My attention span, or rather lack of it, is a long running joke amongst my friends.
It’s true, I am easily distracted, and it’s difficult to stay still ‘mentally’ sometimes. If that makes sense? “Claire’s bored!” Somebody shouts. This would snap me back into reality, while I try and figure out what I’d missed. It was (and still is) always said with love, but the underlying issue is true. CONCENTRATING IS FREAKING HARD!

I’ve lost count of how many times teachers told me off for day dreaming. It’s weird, I never actually remember starting the daydream, but they’re so intoxicating. Sometimes in assembly I’d look up at the beams on the ceiling, how much fun would it be to swing on those? (Providing there were huge trampolines underneath). Suddenly, half an hour has passed and we’re leaving the hall.

At school I’d also freeze whenever somebody asked me a question. Afterwards, the answer was obvious, but I could never get my brain to focus in that moment.

I used to think it was just ‘one of those things’, but as an adult I can spot the signs. Oh, hiiiiiiiiiii anxiety. (9/10 times it’s you). It makes perfect sense when you think about it, if my brain is screaming that everyone secretly hates me, then I’m hardly likely to focus on that maths question.

Day dreaming was my unknowing way of dealing with anxiety. If I felt uncomfortable or bored in a lesson then away we go!

It can be difficult to get my subconscious brain to shut the f**k up at the best of times. Even when I’m happy it’ll tempt me with a “will you be this happy in a year” montage. (Hence the day dreaming). So, when I’m stressed there’s no chance. For a while at least.

I recently decided to look into this once more. Rather than simply accepting that I have the attention span of a child after too many smarties, maybe I could do something? After all, most things in life come with practice. You’d hardly be expected to run a marathon without training. Even reading is a skill. Think about, in terms of ease… TV or book, TV or book? Most of the time the TV wins because reading is that bit harder.

It turns out that I’m right. Concentration is a skill that can be improved. As usual it’s not easy, but it can be done.

Top concentration tips for the anxious person

  • Practice being ‘present’ – sounds naff, but when you have a minute to yourself try this. Take some deep breathes straight from your stomach. Check out this video for tips on belly breathing.
    How do you feel today, both physically and emotionally? Let everything go and allow yourself to feel exactly how you want to. Can you identify parts of the body that are uncomfortable? What about the comfortable parts? Feel your feet on the floor, pressing into the ground.
    Do this for sixty seconds initially and see if you can work up to five minutes. If your thoughts are prone to wondering, then try dictating what you’re doing out loud. “I am scanning my body for pain. I am feeling my feet on the floor.”


  • Shelve it – If you feel distracted/worried about an upcoming or past event, then shelve it. That’s right. Take a piece of paper, write down what it is that’s bothering you and mentally agree a time to look at it later. For example, if I’m stressed about a deadline I will write it down and say to myself; “At exactly 4pm I will devote all of my attention to this problem.” Then push it aside and be present.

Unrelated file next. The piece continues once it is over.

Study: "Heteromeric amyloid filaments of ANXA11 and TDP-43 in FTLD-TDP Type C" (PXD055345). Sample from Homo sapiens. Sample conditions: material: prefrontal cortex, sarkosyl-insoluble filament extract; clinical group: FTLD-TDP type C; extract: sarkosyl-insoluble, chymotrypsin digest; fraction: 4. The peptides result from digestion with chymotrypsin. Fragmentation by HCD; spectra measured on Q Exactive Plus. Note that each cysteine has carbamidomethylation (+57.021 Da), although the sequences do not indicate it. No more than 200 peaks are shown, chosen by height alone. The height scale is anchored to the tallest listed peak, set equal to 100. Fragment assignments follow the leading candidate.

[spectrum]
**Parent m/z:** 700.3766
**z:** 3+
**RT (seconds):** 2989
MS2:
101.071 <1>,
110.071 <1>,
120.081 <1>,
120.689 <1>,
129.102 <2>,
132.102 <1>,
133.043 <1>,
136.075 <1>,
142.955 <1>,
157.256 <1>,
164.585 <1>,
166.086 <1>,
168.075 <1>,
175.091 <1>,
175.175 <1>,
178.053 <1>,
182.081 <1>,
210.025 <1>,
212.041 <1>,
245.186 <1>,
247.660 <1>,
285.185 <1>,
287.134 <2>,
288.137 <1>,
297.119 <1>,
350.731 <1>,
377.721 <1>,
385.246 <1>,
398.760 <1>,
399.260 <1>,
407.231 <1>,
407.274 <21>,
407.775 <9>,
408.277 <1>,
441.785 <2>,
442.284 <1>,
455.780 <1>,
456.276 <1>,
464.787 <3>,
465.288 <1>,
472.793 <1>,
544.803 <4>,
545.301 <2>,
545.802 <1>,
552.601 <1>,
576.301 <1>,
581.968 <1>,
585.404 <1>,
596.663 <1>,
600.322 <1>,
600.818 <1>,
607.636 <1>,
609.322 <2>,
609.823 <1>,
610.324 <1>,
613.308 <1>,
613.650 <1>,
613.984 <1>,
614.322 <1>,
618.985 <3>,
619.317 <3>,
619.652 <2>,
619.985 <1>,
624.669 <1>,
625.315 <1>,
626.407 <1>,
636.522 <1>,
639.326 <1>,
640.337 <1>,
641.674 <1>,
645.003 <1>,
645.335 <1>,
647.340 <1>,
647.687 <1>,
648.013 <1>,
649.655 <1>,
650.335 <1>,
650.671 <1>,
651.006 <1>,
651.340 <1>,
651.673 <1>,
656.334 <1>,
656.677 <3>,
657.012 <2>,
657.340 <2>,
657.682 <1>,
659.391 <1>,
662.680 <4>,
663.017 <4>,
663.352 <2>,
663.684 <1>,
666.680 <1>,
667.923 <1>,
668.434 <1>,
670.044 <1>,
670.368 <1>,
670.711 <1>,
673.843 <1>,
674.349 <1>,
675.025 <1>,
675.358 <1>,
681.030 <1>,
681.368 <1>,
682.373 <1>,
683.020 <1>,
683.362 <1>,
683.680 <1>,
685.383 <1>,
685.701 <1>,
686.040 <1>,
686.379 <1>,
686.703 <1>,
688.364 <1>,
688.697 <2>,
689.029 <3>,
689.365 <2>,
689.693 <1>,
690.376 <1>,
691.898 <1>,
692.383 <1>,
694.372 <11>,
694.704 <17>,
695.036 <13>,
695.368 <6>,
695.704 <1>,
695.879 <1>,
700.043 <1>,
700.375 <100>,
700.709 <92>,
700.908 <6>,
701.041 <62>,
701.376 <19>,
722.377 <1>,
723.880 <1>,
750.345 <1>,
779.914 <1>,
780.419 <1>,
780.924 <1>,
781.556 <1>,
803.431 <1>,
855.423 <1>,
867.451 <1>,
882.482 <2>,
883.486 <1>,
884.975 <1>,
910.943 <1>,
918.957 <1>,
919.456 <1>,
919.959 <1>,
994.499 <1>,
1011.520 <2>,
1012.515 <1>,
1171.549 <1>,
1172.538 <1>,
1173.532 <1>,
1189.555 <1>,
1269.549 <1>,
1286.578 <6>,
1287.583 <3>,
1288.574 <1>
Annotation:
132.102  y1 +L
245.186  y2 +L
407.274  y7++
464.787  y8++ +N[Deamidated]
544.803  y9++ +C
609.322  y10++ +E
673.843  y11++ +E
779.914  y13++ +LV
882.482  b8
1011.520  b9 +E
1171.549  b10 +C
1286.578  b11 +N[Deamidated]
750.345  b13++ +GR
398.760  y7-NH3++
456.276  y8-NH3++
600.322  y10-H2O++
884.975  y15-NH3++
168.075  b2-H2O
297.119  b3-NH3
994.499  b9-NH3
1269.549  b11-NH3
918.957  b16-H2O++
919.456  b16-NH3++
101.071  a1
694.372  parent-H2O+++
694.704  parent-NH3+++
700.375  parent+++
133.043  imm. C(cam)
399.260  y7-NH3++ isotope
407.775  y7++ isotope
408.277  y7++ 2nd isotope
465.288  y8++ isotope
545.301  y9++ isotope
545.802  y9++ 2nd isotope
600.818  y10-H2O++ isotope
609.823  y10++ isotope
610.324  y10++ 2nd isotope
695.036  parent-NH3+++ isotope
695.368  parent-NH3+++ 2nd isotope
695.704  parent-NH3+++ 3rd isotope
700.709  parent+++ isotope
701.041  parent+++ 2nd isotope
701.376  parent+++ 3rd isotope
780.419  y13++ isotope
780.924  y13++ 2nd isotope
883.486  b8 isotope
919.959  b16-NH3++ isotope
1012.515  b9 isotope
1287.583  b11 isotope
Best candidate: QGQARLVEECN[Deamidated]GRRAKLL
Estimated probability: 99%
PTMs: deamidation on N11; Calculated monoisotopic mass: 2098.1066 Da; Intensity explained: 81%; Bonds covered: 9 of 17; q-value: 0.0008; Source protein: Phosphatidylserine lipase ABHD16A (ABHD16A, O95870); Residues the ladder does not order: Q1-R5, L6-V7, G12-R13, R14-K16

This sort of designated scheduling can really help.


  • Memory exercise – Memory games are really good at training the brain. It’s important to keep it active.
    E.g. Look at a page in a magazine, any magazine, study it for thirty seconds. Now turn it away and see how much you can remember. Say it out loud or write it down. Memory requires a certain amount of concentration and this exercise will keep you present.
    This website is really useful and good fun too!


  • Walking – When my brain feels sluggish no amount of criticism, coffee or a smack across the face will wake it up. It’s hard to concentrate when your brain is tired. Fresh air is a great way to.. well freshen up the brain! If you’re in the office, just nip out for a coffee, (you don’t have to actually buy a coffee). Or a walk around the block will do it. You’d be surprised at how stimulating this is.


  • Five minute rule – If you catch yourself being tempted by a daydream, and it isn’t appropriate to dive in, then tell yourself mentally that if you’re still struggling in five minutes time then you can submit. It’s only five minutes. Until then be present. Cross or uncross your legs, ask a question or try and relate to what is being said.
    This is a tricky one, but five minutes is doable.

All the usual stuff too. Eat well, get enough sleep and drink plenty of water. (Boring as Hell, but still true).



  1. 1 July 2017 / 11:19 am

    Pomodoro Technique.

    Google it. No joke.

    And download the app Block & Flow to make the most of the Pomodoro Technique.

    It’s helped me focus on whatever task is at hand — work or home — and manage my anxiety greatly.

  2. Neely Ferraro
    2 July 2017 / 2:50 pm

    This is me to a “T”! I have such a hard time staying focused on the simplest of tasks, and it’s very frustrating! Thanks for the tips!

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